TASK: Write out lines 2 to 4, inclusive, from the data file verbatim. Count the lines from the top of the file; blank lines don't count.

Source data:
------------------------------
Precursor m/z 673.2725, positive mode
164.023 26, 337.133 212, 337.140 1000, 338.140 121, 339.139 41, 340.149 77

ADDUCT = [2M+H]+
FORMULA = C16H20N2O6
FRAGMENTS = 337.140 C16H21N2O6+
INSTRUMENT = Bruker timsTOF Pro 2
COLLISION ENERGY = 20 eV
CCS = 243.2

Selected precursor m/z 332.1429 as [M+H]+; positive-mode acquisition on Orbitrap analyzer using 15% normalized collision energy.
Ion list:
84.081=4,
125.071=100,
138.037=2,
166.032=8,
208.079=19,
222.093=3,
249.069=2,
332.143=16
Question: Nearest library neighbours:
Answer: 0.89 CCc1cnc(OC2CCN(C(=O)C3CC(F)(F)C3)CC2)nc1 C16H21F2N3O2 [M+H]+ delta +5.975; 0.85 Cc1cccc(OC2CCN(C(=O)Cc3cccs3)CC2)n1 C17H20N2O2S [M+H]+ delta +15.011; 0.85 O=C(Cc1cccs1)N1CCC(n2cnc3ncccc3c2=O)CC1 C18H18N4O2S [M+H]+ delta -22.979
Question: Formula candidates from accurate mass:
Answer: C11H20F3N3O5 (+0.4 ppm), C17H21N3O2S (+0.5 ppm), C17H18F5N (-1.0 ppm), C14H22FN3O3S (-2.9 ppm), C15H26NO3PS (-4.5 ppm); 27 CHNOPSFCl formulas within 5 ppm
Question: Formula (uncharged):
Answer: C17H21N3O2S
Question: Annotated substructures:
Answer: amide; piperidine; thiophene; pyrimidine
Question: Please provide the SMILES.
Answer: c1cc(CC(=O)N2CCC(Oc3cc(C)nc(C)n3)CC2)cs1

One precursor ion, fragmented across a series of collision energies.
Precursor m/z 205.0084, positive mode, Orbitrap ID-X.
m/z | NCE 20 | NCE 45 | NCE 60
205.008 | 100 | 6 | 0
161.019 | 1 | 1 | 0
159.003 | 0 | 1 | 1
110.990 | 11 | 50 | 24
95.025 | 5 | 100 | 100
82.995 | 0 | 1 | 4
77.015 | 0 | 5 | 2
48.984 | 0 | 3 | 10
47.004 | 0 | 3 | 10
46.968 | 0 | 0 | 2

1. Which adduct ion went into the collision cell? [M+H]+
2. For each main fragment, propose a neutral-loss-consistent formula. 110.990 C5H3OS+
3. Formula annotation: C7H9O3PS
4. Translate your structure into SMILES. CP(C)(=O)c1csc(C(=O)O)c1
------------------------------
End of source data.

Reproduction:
164.023 26, 337.133 212, 337.140 1000, 338.140 121, 339.139 41, 340.149 77

ADDUCT = [2M+H]+
FORMULA = C16H20N2O6